We’re continuing our series on the best practices of GTD’s five phases of Mastering Workflow: Collect, Process, Organize, Review, and Do. Let’s look closer at the Process phase.
WHAT TO PROCESS:
Processing is the core fundamental thinking that defines the meaning of each item collected. Outcomes and next actions are determined for actionable items, and the non-actionable items are identified as trash, something potentially actionable in the future, or reference material. This decision process transforms unclear stuff into defined work.
Download a free version of the GTD Workflow Map illustrating Collect, Process, and Organize or view the classic version on page 32 of the Getting Things Done book.
KEY PROCESSING QUESTIONS:
1. What is it?
2. Is it actionable?
3. What’s the desired outcome? If multi-step, write it on your Projects/Outcomes list.
4. What’s the next (physical/visible) action? Write it on the appropriate Next Actions list.
PROCESSING SUCCESS FACTORS:
Give yourself enough processing time*. Most people need an hour to an hour and a half per day of total processing time to process new inputs. You can estimate how much time you need by factoring 30 seconds to process each input. For example, if you get 60 emails a day, you’ll need 1/2 hour of total time to process your email inbox to zero. By total time, we don’t necessarily mean in one block of uninterrupted time. It can also mean total time throughout the day.
Processing is not doing, it’s deciding. The only “doing” time recommended during processing are those items that will take less than 2 minutes to complete.
*processing is considered “defining work” time in GTD’s Threefold Nature of Work model described on page 50 of the Getting Things Done book.
Just joining this series? Read part one on Collect or part three on Organize.
Kelly Forrister is a senior coach & seminar presenter with the David Allen Company
I’ve been a long time follower of GTD and I think it works really well. However in recent times when I have had many requests and inputs coming in from a variety of sources I’ve been forced to ask myself questions like, in addition to the ones listed in your entry, ‘do I really need to do this?’, ‘will actioning this move me towards a greater goal?’ etc. Without asking these questions I tend to waste a lot of time not actually doing things that move me towards bigger goals like a promotion! I haven’t read the book for a while but how would you include this aspect in the GTD model?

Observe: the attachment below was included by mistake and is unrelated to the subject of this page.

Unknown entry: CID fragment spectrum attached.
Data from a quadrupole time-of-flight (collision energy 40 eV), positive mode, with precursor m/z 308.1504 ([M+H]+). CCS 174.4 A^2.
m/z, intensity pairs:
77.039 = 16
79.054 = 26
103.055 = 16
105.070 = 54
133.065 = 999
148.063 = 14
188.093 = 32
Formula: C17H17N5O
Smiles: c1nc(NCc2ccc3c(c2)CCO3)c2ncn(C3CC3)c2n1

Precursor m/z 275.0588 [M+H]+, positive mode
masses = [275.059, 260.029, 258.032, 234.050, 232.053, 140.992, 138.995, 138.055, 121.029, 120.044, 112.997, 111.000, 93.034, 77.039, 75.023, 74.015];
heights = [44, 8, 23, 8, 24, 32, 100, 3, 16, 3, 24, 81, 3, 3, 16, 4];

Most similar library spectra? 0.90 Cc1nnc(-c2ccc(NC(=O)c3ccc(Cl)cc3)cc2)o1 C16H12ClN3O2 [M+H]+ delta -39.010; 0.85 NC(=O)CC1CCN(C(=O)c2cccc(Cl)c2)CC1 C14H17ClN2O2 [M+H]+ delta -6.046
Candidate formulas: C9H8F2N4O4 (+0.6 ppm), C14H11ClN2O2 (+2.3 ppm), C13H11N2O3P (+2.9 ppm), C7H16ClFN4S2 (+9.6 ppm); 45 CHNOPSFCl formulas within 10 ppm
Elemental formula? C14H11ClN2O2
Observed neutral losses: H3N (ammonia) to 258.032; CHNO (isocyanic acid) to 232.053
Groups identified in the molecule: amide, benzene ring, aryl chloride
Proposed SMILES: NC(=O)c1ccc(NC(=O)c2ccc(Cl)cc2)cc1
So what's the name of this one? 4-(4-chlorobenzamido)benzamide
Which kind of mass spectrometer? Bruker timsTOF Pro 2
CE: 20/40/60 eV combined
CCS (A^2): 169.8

I’d say it’s already built into the process.
The question “Is this actionable?” means “Do I need to take action about this now?” Your values and priorities play a part in your answer to that question.
The most important and difficult decisions are often those that involve deciding what *not* to do or *stop* doing. If work is not going to add value then don’t commit to it at all. Toss it.
If you are unsure or think it might in the future then tickle it (Tickler file, Someday/Maybe) for a later date. Review weekly and decide either to move on it now or feel good about not doing it.
If you still have to get it done for compliance reasons (taxes, for example) then delegate it if possible. If not, manage it like anything else.
I would consider those under the “What is it?” question. There’s gold to be mined in that question and that’s where I’d be determining what it is, how it relates to my other priorities, and why it even landed in my world enough to determine if it’s actionable or not.
thanks for your answers Luke and Kelly. I suppose with any model of workflow processing there’s discipline required in analysing what you’re doing at various levels before doing it.
I guess what I’m wanting to do is raise my principle of being selective of the work I do in accordance to long term goals (rather than other people’s goals), higher or closer to my daily grind.
can you help me pls with one big question in my paper GTD?
Situation: I have some big project – i.e. painting the wall in the living room – which has some different steps = next actions.
When I plan this project (have it on the list in my personal role), should I plan all the steps and write them on their lists – buy the color (errands), prepare living room for the painting (home), prepare all the tools (home), etc? Or I should write the only one next action – i.e. buy the colour and the rest of the project I should plan constantly step by step after finishing the previous action?
I have the problem to do it on the paper because in Omnifocus I can do it at once and have all the steps on the specific lists but on the paper I do not know how to do it..
Fine to capture any project Next Actions you can do in parallel, as long as you want all of those choices on your lists at the same time. It does not need to be limited to just one.
We do not recommend capturing sequential Next Actions though, as your Next Actions should only be reserved for actions you can choose now.
Hope that helps!
Hi Jan. I have been doing/tinkering with GTD for a while. I tend to do more things electronically. When I was doing a paper-based form of this (and in my work brainstorming) what i tend to do is use tiny post-it notes and save them in “old school” photo album pages. This way you can open the little static-cling type page, and rearrange everything. And you can fold it and not worry about it.
A good middle ground would also consider using index cards with some sort of index card sorter from lavenger.
I like to scratch things out on paper and then load them into the computer later. I tend to write the “next actions” in paper when doing the general planning/weekly review stuff. And I have an actual page for each project so i can ‘dump’ all the actions on that page.
I use the GTD iphone app so i can work through my lists and load things into my inbox with incredible efficiency.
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